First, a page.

What is Website Development?

What is Website Development

It’s likely that almost everyone has heard the term “website development” by now, but many people probably aren’t sure exactly what it refers to. Websites have become an integral part of modern life, providing us with avenues by which we can connect with other people all over the world for any number of reasons – social connection, shopping, education, research, careers, and more. In a relatively short amount of time, the Internet has become absolutely essential and websites often act as the voice of individuals, organisations, companies, small businesses, and countless other entities.

If you view the creation of a website as giving a voice to the person (or people) who design, develop and maintain it, it becomes a little simpler to see why it is becoming increasingly important for everyone to understand at least some of the basics that are necessary to build a functional website.  In this article, we’ll go over some of the fundamentals that will be helpful for someone looking to learn website development from the beginning.

SEE ALSO: Guide To E-Commerce Website Development


Web Design or Web Development?

One of the first things that usually need some clarification is the difference between “website design” and “website development”.  The terms have become a little muddled and can seem interchangeable to someone with little experience, but the difference of intention is fairly simple.


Website Design

This term refers specifically to the more aesthetic elements of creating a website.  This includes the layout and the graphics that you choose to display.  Designing a website is typically done with a program like Adobe Photoshop (for example – there are many more design related programs available and some will suit your needs better than others, so do your research).  At the end of this process, the website is basically just a picture.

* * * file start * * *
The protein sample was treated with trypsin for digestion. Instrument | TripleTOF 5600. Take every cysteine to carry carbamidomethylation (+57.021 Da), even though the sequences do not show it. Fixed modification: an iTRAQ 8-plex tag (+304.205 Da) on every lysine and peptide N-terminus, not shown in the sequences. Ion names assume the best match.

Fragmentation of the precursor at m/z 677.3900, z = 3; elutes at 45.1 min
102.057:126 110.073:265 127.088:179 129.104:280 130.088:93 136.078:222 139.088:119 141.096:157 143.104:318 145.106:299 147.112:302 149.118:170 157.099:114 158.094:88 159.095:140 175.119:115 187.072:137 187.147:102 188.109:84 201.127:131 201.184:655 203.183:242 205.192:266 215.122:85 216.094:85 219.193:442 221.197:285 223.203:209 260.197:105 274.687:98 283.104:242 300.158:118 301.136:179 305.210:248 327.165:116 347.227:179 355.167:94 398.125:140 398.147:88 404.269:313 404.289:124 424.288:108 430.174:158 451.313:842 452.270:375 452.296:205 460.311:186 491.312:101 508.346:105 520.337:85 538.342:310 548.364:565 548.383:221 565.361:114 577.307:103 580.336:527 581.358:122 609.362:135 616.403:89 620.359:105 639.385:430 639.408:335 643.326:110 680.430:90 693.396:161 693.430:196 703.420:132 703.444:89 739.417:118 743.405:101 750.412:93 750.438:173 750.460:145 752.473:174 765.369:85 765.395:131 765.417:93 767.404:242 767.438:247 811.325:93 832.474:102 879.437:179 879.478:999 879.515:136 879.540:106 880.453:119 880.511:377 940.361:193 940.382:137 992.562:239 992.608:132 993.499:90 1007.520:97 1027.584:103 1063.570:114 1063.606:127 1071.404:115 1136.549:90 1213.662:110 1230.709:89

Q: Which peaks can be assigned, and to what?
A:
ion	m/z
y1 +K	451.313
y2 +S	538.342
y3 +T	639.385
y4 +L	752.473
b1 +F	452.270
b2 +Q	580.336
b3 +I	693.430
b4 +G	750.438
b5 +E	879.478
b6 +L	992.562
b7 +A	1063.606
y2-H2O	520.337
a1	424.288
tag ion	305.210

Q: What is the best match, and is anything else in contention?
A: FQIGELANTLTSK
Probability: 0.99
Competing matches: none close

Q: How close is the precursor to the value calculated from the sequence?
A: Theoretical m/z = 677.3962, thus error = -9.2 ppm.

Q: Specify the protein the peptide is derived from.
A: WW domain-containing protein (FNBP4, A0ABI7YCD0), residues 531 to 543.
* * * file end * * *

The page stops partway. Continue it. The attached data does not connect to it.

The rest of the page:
Website Development

Website developers, or programmers, will then take the static visual website design and use a programming language (more on these below) to write the code that tells the visual elements of the site how to behave.  If the web designer has designed a button intended to link to a FAQ or another page, the web developer writes the programming instructions that will add the functionality to that button.

There are two basic sides of web development:


Front End – This refers to the part of a website that visitors to that site see.  It includes the ways that users can interface with the website, the content, the separate web pages that make up the site and the images.

Back End – This refers basically to the information, applications, and structure of the website, which isn’t visible to typical visitors.  These elements of the website are controlled with a Content Management System (CMS).


Programming Languages Decoded (a little)

Referred to as “probably the most overwhelming aspect for a nontechnical person to sift through” by Upwork.com, in their very helpful guide to programming languages, this aspect of web development really can be obtuse to newcomers.

Programming languages are what a web developer (or programmer) uses to write the markup and code that tells the different elements of a static web design how they should perform as the design directs them.

Here’s a very simplified breakdown of five of the most commonly used programming languages.

●      HTML/CSS – HyperText Markup Language (HTML) is a standard programming language used for developing web pages and applications.  The majority of websites you visit are probably written in HTML. HTML provides the structure of your website, and works well in conjunction with CSS (Cascading Style Sheets), which provides the style elements.

●      Javascript – Javascript is a very popular programming language, that can be used not only to code the interactive components of a website, but is also useful in coding desktop applications or video games. Javascript is also very versatile and is compatible for use across several different web browsers.